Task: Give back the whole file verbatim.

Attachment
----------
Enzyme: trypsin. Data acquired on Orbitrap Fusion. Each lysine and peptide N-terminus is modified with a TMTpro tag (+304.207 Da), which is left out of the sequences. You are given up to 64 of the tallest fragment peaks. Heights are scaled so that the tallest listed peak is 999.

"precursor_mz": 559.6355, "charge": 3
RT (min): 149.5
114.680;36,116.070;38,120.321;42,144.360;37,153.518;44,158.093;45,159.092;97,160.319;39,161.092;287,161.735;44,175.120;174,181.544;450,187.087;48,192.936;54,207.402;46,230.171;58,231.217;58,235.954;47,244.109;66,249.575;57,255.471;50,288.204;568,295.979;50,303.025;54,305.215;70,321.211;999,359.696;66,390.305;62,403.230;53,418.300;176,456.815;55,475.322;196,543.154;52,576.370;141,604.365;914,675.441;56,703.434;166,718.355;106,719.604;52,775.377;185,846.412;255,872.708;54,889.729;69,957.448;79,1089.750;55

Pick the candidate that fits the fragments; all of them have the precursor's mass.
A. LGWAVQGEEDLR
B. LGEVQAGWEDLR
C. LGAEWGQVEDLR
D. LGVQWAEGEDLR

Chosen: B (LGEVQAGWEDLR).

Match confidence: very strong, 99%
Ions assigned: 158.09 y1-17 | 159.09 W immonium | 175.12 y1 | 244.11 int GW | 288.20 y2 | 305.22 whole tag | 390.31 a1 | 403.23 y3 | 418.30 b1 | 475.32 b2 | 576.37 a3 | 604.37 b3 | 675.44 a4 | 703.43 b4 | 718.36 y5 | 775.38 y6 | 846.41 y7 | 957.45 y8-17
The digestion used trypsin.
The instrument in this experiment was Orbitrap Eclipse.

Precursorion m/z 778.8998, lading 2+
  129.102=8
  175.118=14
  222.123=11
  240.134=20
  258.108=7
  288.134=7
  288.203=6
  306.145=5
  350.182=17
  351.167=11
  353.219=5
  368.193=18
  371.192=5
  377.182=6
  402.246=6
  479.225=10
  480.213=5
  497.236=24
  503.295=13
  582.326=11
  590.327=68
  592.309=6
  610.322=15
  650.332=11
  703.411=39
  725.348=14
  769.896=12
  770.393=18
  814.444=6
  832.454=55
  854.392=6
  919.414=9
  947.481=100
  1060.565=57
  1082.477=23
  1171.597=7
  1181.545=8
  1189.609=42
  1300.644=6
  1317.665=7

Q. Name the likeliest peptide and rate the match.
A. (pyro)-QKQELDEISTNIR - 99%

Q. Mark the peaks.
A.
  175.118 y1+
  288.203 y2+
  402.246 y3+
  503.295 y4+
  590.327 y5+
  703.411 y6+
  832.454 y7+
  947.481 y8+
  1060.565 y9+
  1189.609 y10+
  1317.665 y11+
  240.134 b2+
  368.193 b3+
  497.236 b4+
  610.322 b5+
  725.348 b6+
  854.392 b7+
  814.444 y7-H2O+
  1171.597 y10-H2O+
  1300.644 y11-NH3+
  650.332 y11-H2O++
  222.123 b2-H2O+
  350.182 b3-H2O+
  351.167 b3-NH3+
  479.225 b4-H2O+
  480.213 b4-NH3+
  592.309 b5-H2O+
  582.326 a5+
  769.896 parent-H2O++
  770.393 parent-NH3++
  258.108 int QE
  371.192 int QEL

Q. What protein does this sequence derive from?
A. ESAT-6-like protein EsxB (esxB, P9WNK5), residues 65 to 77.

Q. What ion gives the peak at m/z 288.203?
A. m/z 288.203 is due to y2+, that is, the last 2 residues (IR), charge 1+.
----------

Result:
Enzyme: trypsin. Data acquired on Orbitrap Fusion. Each lysine and peptide N-terminus is modified with a TMTpro tag (+304.207 Da), which is left out of the sequences. You are given up to 64 of the tallest fragment peaks. Heights are scaled so that the tallest listed peak is 999.

"precursor_mz": 559.6355, "charge": 3
RT (min): 149.5
114.680;36,116.070;38,120.321;42,144.360;37,153.518;44,158.093;45,159.092;97,160.319;39,161.092;287,161.735;44,175.120;174,181.544;450,187.087;48,192.936;54,207.402;46,230.171;58,231.217;58,235.954;47,244.109;66,249.575;57,255.471;50,288.204;568,295.979;50,303.025;54,305.215;70,321.211;999,359.696;66,390.305;62,403.230;53,418.300;176,456.815;55,475.322;196,543.154;52,576.370;141,604.365;914,675.441;56,703.434;166,718.355;106,719.604;52,775.377;185,846.412;255,872.708;54,889.729;69,957.448;79,1089.750;55

Pick the candidate that fits the fragments; all of them have the precursor's mass.
A. LGWAVQGEEDLR
B. LGEVQAGWEDLR
C. LGAEWGQVEDLR
D. LGVQWAEGEDLR

Chosen: B (LGEVQAGWEDLR).

Match confidence: very strong, 99%
Ions assigned: 158.09 y1-17 | 159.09 W immonium | 175.12 y1 | 244.11 int GW | 288.20 y2 | 305.22 whole tag | 390.31 a1 | 403.23 y3 | 418.30 b1 | 475.32 b2 | 576.37 a3 | 604.37 b3 | 675.44 a4 | 703.43 b4 | 718.36 y5 | 775.38 y6 | 846.41 y7 | 957.45 y8-17
The digestion used trypsin.
The instrument in this experiment was Orbitrap Eclipse.

Precursorion m/z 778.8998, lading 2+
  129.102=8
  175.118=14
  222.123=11
  240.134=20
  258.108=7
  288.134=7
  288.203=6
  306.145=5
  350.182=17
  351.167=11
  353.219=5
  368.193=18
  371.192=5
  377.182=6
  402.246=6
  479.225=10
  480.213=5
  497.236=24
  503.295=13
  582.326=11
  590.327=68
  592.309=6
  610.322=15
  650.332=11
  703.411=39
  725.348=14
  769.896=12
  770.393=18
  814.444=6
  832.454=55
  854.392=6
  919.414=9
  947.481=100
  1060.565=57
  1082.477=23
  1171.597=7
  1181.545=8
  1189.609=42
  1300.644=6
  1317.665=7

Q. Name the likeliest peptide and rate the match.
A. (pyro)-QKQELDEISTNIR - 99%

Q. Mark the peaks.
A.
  175.118 y1+
  288.203 y2+
  402.246 y3+
  503.295 y4+
  590.327 y5+
  703.411 y6+
  832.454 y7+
  947.481 y8+
  1060.565 y9+
  1189.609 y10+
  1317.665 y11+
  240.134 b2+
  368.193 b3+
  497.236 b4+
  610.322 b5+
  725.348 b6+
  854.392 b7+
  814.444 y7-H2O+
  1171.597 y10-H2O+
  1300.644 y11-NH3+
  650.332 y11-H2O++
  222.123 b2-H2O+
  350.182 b3-H2O+
  351.167 b3-NH3+
  479.225 b4-H2O+
  480.213 b4-NH3+
  592.309 b5-H2O+
  582.326 a5+
  769.896 parent-H2O++
  770.393 parent-NH3++
  258.108 int QE
  371.192 int QEL

Q. What protein does this sequence derive from?
A. ESAT-6-like protein EsxB (esxB, P9WNK5), residues 65 to 77.

Q. What ion gives the peak at m/z 288.203?
A. m/z 288.203 is due to y2+, that is, the last 2 residues (IR), charge 1+.